Tag

community

It takes a village to raise a child, but it takes a community to support the parent. – Alison Smith Parenting can feel real lonely sometimes… When my kids were little and I was a stay-at-home mom, I was seldom alone. However, when I had a rare moment with my own thoughts, I realized I was really lonely. Have you ever felt that way? I missed being able to have a whole conversation with a friend without interruptions. I so craved interaction with other grown-ups that I found myself hoping for a chat with cashiers, the librarian, and anyone who would listen. Going for groceries alone became a treat, just so I could feel like a normal human again…and finish a complete sentence! It’s so important for us parents to connect with others. Parenting is hard enough. The effects are amplified by feelings of isolation. Sometimes we feel isolated…

Not a pleasant post to read, but important to determine your stance on it and to know other ways to protect your kids. Predators are not often the hooded figure lurking in the bushes with lollipops and promises of puppies. Most of them are known to us and trusted by us and our kids see us trusting them. In our family, from infancy, we have always asked our children’s permission to tickle. We have been diligent in teaching our kids to say no if they don’t like it or when it stops being fun and we also to insist that someone stop if they are the ones tickling and the receiver says no. We check in with our kids during tickling or roughhousing by saying, “Do you want more?” or “Is everyone still having fun?” What about visitors in your home, like grandparents? You’re confident that they are well-intentioned but…

Why you may not be getting the support you think you’re asking for. I’ve got a little something for you today that’s helpful even for the work world, or with spouses and friends. We’ve all had those moments when we’ve asked for help, only to hear the chirping of crickets. No one steps up. But what if this is a pattern? What if we never seem to get the support we need? I used to wonder why this was an issue for me. Since then, I’ve learned a few things about why this happens and I’m excited to share them with you so you can stop feeling lonely and unsupported. You can ask for support. And actually get it. Are you getting the support you need? Have you ever said to yourself (or maybe even out loud) “Why doesn’t anyone put their dirty socks in the laundry basket? Why do…

A parent asks: My five-year old doesn’t want to participate in music class. He doesn’t want to participate in anything – last year it was karate – and when he doesn’t want to participate, he says he “doesn’t feel well”. I don’t know what to do. Alison answers: You are not alone. In fact, my own family has experienced this very thing. This issue can cause exasperation for parents and a lot of stress for the child. If not addressed in a positive way, it can cause a rift between the parent and child. This rift can actually begin to erode the child’s trust in the parent that his or her parent will help when they are struggling. Obviously, this is not something us loving parents would ever intend to do! It is important to note here that children who feel connected with their parent will want to please them.…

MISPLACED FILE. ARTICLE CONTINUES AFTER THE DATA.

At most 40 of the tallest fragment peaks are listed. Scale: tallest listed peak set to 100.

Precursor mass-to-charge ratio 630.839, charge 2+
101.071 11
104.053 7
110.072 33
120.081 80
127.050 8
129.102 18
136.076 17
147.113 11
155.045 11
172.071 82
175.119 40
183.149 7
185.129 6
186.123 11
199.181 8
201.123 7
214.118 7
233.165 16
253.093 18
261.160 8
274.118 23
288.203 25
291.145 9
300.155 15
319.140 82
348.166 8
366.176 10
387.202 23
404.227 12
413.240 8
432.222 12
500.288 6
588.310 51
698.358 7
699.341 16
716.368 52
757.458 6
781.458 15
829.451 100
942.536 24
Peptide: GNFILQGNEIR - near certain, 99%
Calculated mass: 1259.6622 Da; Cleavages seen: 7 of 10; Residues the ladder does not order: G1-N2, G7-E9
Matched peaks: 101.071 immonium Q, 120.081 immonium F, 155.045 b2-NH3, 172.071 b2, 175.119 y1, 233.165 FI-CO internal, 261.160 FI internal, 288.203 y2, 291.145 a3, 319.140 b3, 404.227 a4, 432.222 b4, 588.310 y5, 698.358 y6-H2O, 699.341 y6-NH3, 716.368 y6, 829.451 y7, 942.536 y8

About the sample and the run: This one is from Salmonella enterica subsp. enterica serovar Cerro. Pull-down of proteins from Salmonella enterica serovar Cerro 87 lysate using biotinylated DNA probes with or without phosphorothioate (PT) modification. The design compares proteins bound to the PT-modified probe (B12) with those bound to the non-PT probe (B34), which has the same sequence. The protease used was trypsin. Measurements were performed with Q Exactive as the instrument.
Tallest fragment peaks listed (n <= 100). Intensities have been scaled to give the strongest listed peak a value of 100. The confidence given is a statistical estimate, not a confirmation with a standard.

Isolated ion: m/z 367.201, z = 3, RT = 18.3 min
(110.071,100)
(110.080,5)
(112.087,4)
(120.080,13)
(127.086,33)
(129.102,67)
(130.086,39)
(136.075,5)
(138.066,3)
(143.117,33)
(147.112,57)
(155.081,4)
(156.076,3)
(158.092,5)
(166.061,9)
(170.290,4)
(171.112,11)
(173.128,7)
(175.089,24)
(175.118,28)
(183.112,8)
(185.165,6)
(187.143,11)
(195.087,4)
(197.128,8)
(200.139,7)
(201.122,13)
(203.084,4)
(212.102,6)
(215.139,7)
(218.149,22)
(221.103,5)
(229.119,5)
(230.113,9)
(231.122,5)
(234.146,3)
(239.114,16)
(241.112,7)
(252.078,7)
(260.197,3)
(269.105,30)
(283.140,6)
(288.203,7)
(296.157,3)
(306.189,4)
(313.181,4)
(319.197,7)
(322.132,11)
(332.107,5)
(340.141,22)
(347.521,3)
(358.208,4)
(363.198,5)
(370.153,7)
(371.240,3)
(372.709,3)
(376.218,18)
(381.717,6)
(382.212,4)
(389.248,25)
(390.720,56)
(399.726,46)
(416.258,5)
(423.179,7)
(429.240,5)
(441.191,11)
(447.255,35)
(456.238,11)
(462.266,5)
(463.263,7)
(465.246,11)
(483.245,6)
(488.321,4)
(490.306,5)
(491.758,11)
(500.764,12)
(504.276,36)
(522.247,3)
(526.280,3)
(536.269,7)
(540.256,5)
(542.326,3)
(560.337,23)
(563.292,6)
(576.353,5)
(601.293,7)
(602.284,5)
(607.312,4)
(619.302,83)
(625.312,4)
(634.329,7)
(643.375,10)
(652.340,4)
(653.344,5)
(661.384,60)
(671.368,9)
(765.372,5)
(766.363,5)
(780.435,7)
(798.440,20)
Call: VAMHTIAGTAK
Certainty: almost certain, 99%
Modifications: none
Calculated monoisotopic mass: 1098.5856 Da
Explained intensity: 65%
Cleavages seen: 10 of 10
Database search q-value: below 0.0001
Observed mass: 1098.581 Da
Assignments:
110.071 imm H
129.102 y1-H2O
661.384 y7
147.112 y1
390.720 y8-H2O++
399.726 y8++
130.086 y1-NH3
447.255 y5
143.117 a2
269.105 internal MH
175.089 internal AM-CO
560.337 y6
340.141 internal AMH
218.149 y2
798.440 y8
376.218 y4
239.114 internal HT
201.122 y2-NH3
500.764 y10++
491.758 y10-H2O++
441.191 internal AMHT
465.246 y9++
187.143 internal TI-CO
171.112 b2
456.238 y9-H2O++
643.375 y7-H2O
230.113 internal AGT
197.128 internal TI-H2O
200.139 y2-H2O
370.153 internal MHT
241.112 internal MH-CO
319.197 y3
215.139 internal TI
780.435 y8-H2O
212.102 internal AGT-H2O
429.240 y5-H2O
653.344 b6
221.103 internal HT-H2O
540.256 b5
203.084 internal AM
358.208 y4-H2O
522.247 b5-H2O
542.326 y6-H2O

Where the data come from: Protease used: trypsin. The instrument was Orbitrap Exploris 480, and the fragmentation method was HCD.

We all have moments when our limiting beliefs affect our relationships. Others may not know what we are struggling with exactly, but they always pick up on the vibe. They know we are trying to get our needs met in indirect and unhealthy ways–and they want to get far away from that negative energy! We have all felt people pulling away from us. Next time, notice what you are doing or saying right before you get that feeling. Chances are it is one of these following 12 behaviours*. “Being envious of everyone else. Taking everything too personally. – What people say and do to you is much more about them, than you. Acting like you’re always a victim. Hoarding pain and loss. – One of the hardest lessons in life is letting go – whether it’s guilt, anger, love or loss. Obsessive negative thinking. – [People who] speak incessantly about the terrible things…

Meltdowns may be a fact of life with small children, but the Terrible Two’s are not a life sentence. Knowing what our little ones are trying to communicate goes a long way in managing meltdowns. When they are crying or throwing themselves on the floor in an epic tantrum, they are indeed communicating. When they are little, this is normal for their developmental age. They may be telling us they are hungry, tired, bored, overstimulated or a variety of other legitimate needs. They may also need to vent some overwhelming emotions. Current neuroscience tells us that when any of us are flooded by emotion, we are incapable of logical reasoning. Have you ever had your spouse try to fix your ‘problem’ before you had a chance to share your feelings about it? Kids feel the same way yet their brains are far less developed than ours, particularly in regards to…